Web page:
France, Orange try to calm Israel's boycott fears in telecoms partner row
The French government has stepped in to calm a row over telecoms giant Orange's announcement that it wants to scrap an agreement with Israeli operator Partner. France is opposed to boycotts of Israel, Foreign Affairs Minister Laurent Fabius said on Friday while Orange insisted that the question was "purely commercial".
"France is firmly opposed to a boycott of Israel," Fabius said in a statement, while acknowledging that it was up to Orange's bosses to determine the company's commercial strategy.
And Orange boss Stéphane Richard, who sparked the row with a statement in Cairo on Wednesday that he would "like to withdraw from Israel", insisted that "we love Israel" and that the question was a "purely commercial point" over Partner's use of his firm's brand.
"This has nothing to do with Israel, we love Israel," he told the Israeli daily Yediot Aharonot. "We are in Israel, in the enterprise market, we invest money in innovation in Israel, we are a friend of Israel, so this has absolutely nothing to do with any kind of political debate, in which I don't want to be."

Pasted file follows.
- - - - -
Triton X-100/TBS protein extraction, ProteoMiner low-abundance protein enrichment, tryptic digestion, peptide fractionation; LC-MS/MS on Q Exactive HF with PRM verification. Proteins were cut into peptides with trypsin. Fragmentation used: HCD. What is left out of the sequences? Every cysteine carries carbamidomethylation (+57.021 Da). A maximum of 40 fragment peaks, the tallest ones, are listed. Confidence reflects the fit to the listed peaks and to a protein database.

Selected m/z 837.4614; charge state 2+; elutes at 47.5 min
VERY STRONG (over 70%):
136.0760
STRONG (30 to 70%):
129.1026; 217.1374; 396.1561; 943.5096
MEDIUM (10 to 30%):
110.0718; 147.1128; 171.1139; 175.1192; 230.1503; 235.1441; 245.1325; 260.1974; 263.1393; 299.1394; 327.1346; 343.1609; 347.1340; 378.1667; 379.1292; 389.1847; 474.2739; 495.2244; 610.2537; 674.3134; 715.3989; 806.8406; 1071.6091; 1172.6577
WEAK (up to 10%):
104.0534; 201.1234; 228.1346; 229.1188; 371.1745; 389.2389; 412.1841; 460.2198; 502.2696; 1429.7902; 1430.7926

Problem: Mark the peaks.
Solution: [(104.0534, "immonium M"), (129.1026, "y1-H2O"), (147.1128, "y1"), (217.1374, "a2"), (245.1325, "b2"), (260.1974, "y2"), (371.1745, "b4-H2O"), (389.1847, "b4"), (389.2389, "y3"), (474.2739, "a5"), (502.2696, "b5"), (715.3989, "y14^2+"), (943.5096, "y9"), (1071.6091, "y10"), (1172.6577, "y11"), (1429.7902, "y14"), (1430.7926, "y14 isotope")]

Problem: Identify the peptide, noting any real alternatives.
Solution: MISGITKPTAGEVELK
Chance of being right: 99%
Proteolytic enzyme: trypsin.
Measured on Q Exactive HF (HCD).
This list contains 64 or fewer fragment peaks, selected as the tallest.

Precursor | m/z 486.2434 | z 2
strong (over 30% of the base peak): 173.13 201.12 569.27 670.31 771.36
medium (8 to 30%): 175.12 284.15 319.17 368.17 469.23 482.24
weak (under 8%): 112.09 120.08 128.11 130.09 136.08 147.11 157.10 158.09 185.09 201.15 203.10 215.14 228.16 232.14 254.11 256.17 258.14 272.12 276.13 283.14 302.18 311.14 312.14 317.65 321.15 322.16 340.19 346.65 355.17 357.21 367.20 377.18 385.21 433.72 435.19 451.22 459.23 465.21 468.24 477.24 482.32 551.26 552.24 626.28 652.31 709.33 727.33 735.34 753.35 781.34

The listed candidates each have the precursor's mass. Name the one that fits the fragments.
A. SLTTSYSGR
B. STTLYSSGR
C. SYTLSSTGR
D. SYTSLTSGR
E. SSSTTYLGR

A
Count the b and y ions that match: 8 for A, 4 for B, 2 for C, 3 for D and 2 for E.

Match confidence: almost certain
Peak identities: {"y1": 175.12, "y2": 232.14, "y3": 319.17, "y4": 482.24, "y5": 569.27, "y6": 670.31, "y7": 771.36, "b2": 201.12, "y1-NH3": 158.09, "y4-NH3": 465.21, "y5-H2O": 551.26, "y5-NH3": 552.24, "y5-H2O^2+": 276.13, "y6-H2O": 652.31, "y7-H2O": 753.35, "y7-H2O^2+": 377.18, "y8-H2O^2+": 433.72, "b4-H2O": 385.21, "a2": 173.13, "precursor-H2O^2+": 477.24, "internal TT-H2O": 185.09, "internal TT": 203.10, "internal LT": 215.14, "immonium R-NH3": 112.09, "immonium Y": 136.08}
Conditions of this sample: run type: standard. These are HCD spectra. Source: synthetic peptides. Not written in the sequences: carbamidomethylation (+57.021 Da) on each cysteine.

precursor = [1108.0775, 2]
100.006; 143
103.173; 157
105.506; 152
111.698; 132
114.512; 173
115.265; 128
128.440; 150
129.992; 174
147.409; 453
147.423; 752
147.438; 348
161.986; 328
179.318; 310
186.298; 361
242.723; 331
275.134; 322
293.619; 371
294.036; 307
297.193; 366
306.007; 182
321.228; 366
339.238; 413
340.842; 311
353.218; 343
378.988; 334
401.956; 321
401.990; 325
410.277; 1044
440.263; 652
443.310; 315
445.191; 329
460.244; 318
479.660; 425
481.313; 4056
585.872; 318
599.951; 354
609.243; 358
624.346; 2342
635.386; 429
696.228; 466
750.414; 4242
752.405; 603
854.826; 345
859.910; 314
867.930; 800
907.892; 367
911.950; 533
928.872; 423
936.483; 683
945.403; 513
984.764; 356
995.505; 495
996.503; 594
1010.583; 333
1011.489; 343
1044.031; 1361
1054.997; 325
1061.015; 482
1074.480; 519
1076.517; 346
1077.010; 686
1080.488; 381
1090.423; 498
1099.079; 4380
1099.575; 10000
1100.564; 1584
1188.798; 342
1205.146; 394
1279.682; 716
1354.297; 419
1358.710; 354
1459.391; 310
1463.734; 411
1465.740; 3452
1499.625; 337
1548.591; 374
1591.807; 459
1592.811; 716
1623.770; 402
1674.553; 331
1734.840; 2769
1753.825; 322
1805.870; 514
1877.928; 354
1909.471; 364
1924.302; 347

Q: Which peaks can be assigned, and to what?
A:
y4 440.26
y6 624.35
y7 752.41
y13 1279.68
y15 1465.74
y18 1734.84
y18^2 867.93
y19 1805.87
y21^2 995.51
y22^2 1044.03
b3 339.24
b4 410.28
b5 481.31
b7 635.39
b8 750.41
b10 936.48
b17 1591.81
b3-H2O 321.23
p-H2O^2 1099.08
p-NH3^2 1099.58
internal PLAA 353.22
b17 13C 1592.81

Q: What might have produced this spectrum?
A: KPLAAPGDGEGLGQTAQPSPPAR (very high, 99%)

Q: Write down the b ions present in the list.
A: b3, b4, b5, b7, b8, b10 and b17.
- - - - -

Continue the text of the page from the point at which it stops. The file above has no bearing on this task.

He claimed not even to be aware of the international boycott and divestment campaign that led to a report by five NGOs and two French trade unions claiming that Partner used labour in Jewish settlements in Palestinian territory.
Israeli Prime Minister Benjamin Netanyahu responded to Richard's initial statement with a call to the French government to "publicly renounce the miserable remarks and the miserable action of the company that is under its partial ownership".
And Partner's new boss, Isaac Benbenisti, made it clear he did not believe Richard's latest declaration.
"I do think the statements were political, I do think the remarks against Israel and Partner were a result of pressures exerted by pro-Palestinian elements, trying to sabotage Israel's relations in the world," he told Israeli army radio.
In 2014 France warned companies of risks connected to economic activity in the settlements, as Germany, Italy and the UK had already done.
In his statement on Friday Fabius stated that France and the European Union's stance on the settlements is "well known".
In December France's parliament voted in favour of recognising a state of Palestine.
The boycott and divest campaign received a fillip on Tuesday when the executive of the British students union, NUS, voted to support it, sparking an angry reaction from some Israeli politicians.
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